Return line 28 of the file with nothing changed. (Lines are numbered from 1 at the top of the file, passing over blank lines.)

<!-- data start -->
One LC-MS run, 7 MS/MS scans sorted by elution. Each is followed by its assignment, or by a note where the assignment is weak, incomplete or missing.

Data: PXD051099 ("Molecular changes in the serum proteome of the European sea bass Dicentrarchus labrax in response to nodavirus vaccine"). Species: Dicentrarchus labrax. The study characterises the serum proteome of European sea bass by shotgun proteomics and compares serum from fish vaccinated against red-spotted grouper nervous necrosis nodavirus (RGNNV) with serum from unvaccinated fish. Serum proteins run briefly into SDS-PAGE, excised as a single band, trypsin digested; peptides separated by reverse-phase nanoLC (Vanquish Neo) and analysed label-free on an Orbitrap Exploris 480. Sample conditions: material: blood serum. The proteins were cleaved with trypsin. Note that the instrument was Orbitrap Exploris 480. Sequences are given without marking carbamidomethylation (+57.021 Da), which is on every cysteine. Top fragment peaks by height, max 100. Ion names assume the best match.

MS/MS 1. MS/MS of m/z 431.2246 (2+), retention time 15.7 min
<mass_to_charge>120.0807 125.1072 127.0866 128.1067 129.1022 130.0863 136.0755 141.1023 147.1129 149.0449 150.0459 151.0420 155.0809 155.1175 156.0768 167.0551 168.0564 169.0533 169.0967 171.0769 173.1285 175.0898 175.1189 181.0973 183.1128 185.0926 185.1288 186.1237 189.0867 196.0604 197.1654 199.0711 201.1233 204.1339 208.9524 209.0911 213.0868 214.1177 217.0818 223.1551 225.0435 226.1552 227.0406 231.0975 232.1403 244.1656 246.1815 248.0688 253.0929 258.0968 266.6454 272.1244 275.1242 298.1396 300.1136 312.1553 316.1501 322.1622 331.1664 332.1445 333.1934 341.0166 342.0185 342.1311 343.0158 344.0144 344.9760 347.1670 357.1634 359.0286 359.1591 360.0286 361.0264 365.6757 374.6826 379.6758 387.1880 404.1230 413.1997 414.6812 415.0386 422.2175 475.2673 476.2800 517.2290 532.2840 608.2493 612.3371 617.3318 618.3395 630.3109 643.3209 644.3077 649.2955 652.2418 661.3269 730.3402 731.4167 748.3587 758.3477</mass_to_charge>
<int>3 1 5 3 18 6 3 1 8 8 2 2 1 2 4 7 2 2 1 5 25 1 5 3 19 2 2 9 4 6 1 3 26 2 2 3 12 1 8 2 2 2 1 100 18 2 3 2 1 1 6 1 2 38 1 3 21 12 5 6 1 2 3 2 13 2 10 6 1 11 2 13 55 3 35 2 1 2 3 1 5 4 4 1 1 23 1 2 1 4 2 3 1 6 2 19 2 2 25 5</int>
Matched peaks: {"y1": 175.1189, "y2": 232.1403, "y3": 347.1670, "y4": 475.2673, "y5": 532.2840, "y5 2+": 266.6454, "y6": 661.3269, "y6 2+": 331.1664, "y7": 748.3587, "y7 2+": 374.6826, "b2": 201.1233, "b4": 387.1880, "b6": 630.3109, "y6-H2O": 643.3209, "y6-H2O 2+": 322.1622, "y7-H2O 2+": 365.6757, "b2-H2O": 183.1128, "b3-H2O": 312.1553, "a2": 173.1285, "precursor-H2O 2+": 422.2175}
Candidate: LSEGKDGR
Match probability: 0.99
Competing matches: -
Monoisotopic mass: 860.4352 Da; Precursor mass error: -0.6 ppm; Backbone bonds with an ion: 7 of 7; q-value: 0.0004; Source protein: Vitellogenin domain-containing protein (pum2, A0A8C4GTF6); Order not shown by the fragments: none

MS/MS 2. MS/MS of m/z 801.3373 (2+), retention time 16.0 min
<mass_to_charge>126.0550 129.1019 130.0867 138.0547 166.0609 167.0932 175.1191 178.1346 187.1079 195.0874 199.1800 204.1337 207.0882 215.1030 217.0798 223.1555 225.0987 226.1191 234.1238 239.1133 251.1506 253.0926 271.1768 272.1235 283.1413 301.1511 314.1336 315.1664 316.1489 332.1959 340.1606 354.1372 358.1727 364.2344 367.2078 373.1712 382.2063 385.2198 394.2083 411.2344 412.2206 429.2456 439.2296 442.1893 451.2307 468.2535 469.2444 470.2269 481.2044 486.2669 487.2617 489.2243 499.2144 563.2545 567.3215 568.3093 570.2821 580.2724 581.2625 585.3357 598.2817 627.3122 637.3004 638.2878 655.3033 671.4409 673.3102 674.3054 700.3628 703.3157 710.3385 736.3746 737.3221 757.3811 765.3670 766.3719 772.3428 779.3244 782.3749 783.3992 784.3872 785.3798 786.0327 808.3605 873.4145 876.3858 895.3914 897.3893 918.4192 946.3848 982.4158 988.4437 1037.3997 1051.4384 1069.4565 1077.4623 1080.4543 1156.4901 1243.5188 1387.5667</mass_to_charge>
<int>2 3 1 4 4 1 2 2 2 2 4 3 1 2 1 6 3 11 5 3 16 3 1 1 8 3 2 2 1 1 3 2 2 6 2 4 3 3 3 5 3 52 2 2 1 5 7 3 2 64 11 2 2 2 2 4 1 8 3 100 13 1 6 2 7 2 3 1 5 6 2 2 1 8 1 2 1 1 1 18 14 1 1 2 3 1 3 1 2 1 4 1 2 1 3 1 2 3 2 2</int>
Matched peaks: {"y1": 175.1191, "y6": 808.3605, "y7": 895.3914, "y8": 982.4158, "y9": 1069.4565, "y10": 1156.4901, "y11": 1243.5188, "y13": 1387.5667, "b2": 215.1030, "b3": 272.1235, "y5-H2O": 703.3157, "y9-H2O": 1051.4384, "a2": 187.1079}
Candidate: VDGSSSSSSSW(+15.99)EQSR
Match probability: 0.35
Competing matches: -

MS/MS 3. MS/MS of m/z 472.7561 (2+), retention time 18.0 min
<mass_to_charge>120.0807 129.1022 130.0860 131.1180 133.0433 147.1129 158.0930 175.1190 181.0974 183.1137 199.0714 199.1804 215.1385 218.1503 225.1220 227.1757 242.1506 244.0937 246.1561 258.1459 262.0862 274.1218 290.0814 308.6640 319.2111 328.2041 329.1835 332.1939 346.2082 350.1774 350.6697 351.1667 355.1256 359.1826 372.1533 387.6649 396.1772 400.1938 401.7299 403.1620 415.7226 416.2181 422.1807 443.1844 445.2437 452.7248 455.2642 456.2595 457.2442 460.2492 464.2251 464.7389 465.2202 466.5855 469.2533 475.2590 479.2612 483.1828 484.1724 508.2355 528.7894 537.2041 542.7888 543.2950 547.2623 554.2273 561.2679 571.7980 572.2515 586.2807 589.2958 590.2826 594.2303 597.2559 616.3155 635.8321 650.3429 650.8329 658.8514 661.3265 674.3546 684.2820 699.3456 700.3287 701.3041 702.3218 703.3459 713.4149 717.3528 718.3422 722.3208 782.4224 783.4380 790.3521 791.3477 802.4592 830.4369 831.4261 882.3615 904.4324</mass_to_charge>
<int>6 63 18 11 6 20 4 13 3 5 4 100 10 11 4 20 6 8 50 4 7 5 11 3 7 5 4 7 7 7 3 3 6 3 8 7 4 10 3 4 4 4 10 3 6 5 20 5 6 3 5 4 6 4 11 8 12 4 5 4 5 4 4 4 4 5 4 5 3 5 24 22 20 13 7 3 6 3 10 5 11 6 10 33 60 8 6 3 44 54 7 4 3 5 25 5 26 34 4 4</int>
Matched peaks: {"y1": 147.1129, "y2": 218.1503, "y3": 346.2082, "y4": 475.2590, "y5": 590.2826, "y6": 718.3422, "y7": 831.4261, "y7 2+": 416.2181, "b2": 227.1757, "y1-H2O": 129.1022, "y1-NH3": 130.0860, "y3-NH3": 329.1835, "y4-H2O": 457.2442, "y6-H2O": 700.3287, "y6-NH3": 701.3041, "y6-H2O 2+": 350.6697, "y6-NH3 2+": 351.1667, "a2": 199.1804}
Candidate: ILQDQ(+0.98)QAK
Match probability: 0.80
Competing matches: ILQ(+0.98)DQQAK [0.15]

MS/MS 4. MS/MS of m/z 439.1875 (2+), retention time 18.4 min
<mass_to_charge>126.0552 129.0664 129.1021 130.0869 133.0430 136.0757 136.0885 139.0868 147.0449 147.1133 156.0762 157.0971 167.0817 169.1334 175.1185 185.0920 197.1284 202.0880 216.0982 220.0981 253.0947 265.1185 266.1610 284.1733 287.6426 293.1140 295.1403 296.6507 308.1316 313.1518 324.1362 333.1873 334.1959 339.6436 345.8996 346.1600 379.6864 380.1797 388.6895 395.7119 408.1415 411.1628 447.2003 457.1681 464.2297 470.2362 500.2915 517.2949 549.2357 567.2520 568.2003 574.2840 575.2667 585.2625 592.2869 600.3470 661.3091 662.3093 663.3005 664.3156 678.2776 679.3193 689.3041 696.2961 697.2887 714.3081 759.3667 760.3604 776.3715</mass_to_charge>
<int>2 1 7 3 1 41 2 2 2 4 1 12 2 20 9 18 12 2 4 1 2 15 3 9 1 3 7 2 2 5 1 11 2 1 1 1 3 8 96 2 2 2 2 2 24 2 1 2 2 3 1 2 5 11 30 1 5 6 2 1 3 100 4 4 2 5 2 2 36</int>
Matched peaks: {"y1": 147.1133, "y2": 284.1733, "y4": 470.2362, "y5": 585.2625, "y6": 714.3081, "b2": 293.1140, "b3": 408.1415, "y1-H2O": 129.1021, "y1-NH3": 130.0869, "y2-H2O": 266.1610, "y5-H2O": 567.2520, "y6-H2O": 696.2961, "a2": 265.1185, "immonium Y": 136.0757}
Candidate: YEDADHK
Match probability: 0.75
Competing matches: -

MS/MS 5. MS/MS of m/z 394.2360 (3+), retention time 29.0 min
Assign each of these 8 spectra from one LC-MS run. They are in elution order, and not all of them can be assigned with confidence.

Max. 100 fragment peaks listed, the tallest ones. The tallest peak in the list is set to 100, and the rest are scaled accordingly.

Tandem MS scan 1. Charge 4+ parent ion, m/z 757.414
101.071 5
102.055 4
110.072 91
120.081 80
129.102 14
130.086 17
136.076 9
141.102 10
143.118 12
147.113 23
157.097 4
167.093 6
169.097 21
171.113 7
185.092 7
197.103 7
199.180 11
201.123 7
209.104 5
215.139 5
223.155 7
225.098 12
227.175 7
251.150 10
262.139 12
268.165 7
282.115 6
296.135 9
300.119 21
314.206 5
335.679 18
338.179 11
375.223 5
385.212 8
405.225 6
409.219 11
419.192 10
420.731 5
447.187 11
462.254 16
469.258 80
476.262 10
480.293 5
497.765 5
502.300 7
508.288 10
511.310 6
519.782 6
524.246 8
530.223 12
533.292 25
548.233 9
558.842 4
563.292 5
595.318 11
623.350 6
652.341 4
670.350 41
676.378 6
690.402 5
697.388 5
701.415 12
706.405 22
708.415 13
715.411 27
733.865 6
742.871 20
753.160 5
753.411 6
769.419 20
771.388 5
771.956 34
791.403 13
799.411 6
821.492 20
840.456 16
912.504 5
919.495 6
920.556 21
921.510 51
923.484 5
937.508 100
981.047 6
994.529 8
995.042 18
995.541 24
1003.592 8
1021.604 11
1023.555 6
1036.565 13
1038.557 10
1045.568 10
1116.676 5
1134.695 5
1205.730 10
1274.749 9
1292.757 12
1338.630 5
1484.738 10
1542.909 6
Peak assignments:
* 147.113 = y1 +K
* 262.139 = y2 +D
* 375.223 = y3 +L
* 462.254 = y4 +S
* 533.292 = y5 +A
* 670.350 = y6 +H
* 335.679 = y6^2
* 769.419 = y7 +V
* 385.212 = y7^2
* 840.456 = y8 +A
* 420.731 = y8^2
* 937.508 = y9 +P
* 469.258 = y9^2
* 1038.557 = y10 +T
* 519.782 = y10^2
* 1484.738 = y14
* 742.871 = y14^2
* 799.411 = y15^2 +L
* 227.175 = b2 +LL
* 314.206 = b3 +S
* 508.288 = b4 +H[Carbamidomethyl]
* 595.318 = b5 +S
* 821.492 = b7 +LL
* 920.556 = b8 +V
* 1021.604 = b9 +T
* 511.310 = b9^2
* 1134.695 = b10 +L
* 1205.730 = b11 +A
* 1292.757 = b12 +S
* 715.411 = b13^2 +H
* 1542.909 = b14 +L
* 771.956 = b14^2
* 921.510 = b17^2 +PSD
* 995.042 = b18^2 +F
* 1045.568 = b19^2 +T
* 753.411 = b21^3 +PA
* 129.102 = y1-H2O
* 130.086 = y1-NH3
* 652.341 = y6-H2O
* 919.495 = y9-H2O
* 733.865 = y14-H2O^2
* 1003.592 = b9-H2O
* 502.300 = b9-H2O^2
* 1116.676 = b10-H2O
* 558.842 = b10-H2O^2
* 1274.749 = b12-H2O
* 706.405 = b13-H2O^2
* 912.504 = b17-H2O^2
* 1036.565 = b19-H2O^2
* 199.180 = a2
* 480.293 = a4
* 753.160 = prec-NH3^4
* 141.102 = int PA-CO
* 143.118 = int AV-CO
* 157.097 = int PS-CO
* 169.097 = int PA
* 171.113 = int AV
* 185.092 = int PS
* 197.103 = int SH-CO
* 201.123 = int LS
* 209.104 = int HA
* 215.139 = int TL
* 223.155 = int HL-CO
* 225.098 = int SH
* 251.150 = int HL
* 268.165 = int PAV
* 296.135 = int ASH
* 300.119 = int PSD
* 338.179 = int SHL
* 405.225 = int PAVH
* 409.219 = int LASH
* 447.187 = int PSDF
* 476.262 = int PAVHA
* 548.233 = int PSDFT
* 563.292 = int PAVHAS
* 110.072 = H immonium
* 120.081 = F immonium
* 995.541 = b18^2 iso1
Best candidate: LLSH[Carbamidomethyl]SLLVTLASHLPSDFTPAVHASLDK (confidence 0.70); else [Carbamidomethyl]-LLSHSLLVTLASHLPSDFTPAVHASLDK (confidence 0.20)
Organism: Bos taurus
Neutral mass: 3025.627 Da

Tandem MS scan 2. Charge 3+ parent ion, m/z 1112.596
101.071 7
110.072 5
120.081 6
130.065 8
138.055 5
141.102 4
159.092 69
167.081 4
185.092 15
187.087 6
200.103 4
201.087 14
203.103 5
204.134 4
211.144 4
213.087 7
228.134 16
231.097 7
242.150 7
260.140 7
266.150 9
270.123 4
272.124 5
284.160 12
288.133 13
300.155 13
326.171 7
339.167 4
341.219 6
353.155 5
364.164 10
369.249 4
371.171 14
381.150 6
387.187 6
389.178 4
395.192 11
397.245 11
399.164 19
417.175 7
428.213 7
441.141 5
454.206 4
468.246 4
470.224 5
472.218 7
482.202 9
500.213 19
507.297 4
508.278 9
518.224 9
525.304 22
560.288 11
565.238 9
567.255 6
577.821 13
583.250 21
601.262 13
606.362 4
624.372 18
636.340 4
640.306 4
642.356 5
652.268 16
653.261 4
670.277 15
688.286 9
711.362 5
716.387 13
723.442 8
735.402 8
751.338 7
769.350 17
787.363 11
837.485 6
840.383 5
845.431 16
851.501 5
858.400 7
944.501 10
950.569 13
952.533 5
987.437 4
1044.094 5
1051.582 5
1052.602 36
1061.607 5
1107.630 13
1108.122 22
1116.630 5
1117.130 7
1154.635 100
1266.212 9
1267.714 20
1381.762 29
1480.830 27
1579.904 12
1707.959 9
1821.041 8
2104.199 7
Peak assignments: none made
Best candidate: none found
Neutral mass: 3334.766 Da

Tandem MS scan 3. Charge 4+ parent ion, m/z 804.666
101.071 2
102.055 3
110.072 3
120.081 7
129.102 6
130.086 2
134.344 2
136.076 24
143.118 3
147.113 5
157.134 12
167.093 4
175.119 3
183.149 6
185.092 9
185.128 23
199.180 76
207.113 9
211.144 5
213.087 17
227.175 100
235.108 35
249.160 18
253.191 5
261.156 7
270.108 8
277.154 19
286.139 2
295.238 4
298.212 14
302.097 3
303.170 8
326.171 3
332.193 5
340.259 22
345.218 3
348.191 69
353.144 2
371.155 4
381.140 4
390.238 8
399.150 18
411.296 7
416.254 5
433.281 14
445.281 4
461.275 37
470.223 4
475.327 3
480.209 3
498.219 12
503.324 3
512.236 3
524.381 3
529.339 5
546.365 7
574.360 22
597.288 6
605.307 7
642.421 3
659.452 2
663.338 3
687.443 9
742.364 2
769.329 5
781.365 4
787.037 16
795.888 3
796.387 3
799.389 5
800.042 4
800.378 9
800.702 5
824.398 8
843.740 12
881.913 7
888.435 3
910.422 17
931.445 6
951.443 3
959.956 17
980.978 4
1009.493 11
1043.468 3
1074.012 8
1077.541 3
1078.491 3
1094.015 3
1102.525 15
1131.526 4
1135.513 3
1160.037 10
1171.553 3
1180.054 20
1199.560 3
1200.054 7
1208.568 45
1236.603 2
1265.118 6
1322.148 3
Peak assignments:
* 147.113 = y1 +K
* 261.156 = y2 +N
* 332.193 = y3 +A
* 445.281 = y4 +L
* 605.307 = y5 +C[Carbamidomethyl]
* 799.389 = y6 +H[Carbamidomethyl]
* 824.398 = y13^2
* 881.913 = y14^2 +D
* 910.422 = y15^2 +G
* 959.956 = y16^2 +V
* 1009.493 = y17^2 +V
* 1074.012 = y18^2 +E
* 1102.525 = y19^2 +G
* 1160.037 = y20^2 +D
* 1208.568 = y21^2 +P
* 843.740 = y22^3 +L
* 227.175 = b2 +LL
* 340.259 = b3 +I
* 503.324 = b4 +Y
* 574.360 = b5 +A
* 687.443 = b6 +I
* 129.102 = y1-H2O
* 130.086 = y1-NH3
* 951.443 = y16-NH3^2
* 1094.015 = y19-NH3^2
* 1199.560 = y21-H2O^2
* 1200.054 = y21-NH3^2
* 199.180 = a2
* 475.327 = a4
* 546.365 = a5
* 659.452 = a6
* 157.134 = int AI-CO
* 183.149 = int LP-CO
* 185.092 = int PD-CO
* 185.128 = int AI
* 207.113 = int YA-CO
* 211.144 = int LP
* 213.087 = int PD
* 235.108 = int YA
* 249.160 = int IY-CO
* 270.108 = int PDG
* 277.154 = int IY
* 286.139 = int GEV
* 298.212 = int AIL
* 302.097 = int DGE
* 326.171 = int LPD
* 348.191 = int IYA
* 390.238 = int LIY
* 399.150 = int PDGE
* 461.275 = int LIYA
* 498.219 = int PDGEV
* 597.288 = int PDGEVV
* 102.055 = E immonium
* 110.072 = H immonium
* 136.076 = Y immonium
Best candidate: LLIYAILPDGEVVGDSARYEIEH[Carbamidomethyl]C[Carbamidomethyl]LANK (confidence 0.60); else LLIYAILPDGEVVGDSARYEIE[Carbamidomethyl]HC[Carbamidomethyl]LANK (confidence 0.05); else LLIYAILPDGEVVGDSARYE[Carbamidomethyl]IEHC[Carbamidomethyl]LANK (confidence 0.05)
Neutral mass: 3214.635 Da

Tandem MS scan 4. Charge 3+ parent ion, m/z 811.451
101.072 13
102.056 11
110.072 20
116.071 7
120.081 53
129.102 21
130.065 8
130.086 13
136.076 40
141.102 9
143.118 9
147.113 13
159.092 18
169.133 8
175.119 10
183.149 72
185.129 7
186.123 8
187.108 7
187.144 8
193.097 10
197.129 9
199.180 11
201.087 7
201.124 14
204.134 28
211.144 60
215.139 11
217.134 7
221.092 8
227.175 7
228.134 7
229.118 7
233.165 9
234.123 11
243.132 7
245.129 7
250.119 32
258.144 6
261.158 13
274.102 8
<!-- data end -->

Matched peaks: {"y1": 147.1133, "y2": 284.1733, "y4": 470.2362, "y5": 585.2625, "y6": 714.3081, "b2": 293.1140, "b3": 408.1415, "y1-H2O": 129.1021, "y1-NH3": 130.0869, "y2-H2O": 266.1610, "y5-H2O": 567.2520, "y6-H2O": 696.2961, "a2": 265.1185, "immonium Y": 136.0757}